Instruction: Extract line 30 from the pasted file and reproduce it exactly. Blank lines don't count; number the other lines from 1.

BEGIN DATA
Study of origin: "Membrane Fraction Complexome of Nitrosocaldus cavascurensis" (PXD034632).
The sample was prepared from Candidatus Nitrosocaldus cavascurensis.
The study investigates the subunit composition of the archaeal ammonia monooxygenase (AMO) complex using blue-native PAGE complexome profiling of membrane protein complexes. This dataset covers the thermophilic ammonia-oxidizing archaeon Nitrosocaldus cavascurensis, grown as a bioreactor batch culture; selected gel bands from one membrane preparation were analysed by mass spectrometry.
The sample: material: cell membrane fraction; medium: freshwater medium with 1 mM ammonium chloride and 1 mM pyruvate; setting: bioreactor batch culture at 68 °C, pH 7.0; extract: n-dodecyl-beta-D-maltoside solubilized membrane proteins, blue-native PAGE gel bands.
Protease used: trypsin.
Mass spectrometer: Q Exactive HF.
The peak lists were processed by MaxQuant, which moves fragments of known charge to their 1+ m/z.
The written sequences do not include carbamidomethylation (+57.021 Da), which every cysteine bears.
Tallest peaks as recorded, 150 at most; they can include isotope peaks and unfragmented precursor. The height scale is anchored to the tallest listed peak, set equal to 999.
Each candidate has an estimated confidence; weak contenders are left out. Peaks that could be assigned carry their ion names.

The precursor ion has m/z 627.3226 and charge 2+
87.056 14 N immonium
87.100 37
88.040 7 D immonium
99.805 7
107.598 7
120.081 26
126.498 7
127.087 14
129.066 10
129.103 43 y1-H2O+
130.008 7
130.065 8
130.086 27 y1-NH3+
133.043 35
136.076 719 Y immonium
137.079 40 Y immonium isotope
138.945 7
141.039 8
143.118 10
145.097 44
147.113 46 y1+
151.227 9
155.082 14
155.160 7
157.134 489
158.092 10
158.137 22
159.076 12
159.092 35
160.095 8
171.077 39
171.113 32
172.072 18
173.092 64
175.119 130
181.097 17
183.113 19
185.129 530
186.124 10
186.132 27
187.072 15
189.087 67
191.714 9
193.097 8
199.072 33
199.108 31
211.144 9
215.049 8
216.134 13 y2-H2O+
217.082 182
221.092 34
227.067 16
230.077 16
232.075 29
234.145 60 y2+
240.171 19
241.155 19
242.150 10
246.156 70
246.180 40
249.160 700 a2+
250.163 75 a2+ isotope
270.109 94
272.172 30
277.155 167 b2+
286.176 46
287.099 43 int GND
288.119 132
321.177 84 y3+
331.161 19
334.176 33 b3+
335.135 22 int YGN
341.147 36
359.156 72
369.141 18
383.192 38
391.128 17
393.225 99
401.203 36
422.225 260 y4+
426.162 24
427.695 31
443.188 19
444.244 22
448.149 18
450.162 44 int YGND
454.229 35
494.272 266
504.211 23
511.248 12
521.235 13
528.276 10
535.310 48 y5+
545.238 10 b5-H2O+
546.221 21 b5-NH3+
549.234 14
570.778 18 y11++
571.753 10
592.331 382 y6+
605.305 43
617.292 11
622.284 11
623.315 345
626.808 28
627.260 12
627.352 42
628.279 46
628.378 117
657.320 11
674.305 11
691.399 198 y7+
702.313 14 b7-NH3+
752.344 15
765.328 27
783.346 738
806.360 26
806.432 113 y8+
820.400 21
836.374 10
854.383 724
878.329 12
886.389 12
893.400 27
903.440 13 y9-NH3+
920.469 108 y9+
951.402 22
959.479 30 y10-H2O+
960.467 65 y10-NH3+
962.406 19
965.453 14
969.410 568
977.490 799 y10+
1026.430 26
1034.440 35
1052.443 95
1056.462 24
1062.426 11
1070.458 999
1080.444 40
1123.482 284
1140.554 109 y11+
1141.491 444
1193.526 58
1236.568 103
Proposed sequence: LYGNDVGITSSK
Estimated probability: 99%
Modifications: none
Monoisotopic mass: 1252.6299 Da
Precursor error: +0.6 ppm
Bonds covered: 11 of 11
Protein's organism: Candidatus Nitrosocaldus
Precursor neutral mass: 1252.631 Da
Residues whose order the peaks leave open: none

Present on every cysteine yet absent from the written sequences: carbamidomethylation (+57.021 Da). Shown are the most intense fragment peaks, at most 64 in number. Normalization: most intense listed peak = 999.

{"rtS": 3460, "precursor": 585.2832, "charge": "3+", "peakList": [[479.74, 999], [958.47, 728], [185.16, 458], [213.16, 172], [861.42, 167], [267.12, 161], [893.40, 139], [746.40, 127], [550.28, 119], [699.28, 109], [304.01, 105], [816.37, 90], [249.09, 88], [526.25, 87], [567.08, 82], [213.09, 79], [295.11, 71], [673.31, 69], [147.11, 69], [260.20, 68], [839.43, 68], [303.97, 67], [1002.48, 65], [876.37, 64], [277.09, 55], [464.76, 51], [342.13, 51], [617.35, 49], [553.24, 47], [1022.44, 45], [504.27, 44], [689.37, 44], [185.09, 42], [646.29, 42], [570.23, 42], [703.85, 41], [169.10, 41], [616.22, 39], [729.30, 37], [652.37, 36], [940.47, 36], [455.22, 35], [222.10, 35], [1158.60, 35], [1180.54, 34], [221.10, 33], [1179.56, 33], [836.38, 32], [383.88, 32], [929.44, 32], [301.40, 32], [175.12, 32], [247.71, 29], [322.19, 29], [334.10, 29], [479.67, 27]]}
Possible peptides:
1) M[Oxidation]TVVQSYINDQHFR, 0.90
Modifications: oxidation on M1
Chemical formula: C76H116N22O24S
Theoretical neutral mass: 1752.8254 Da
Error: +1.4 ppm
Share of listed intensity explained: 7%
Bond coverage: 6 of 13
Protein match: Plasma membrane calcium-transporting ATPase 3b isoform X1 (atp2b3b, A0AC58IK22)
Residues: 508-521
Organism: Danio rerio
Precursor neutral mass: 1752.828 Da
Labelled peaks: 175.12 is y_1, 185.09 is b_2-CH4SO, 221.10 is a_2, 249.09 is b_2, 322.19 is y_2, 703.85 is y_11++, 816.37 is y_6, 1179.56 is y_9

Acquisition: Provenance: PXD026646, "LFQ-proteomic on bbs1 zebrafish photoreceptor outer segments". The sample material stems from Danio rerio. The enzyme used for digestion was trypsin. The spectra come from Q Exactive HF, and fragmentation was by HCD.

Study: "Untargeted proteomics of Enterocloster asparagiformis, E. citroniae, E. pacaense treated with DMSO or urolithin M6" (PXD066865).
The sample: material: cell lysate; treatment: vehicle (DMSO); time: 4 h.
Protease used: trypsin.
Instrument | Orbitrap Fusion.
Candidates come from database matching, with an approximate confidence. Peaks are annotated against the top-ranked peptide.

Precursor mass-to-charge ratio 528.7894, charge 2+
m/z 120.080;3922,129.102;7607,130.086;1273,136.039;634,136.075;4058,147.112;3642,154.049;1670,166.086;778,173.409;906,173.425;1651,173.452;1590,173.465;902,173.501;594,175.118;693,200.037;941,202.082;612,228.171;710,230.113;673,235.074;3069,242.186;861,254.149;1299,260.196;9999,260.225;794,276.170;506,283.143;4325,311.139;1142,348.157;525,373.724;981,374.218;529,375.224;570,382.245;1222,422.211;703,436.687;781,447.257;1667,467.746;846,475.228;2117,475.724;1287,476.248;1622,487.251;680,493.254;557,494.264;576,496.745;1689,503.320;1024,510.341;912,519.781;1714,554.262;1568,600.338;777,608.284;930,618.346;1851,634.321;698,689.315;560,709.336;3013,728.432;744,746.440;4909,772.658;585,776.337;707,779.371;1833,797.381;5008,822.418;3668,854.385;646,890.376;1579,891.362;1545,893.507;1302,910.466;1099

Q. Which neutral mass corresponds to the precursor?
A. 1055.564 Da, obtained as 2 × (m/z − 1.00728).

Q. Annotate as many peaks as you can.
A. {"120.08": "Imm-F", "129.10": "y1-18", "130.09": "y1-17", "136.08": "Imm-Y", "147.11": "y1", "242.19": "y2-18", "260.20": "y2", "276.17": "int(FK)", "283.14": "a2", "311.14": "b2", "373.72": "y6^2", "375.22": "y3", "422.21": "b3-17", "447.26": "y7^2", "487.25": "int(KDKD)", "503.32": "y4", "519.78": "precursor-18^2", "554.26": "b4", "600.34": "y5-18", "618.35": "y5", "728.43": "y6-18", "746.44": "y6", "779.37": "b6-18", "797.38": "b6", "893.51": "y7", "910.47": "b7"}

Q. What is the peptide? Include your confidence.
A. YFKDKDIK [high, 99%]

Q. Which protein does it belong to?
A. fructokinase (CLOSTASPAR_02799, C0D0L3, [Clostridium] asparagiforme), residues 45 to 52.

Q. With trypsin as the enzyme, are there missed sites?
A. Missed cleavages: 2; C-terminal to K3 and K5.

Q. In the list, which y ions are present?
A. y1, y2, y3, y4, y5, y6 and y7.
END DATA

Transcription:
143.118 10